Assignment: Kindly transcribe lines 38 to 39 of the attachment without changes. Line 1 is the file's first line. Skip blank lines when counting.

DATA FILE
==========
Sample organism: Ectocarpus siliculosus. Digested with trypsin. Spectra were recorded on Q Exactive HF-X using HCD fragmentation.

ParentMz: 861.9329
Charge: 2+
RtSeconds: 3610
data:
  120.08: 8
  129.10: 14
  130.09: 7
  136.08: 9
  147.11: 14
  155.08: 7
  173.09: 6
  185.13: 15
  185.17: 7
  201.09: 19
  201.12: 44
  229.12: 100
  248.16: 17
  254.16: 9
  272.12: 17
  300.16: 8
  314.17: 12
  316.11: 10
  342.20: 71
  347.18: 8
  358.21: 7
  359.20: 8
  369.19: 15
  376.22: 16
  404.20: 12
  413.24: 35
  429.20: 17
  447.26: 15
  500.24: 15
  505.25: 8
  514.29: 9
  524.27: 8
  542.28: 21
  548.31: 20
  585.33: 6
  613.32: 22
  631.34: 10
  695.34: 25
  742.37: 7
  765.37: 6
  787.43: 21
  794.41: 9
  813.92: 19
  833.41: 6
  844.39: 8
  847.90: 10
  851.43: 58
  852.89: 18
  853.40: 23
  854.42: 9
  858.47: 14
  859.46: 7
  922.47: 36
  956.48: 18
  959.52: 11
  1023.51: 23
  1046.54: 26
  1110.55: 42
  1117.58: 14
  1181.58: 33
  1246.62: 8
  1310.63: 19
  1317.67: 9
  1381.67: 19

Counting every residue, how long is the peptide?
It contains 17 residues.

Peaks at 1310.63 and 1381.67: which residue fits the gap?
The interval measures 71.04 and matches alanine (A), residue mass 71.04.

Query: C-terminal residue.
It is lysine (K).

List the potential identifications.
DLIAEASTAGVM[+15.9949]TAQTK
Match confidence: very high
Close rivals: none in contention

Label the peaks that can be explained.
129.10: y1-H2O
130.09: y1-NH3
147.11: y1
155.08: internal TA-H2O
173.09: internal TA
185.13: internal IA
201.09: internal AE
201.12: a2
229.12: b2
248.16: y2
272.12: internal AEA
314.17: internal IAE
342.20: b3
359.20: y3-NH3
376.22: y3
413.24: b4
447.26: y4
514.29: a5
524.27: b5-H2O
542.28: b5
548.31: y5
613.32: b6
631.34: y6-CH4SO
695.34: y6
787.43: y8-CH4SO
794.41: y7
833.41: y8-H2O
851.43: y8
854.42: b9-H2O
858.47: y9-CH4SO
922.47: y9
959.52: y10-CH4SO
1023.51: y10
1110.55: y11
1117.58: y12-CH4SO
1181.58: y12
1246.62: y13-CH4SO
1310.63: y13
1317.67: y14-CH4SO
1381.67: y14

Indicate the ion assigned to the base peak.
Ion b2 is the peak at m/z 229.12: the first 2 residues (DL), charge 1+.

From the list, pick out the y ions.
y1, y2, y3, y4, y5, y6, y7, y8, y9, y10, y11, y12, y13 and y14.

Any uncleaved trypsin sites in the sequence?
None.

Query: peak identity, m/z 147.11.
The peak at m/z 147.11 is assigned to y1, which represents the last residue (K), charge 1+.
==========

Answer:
  542.28: 21
  548.31: 20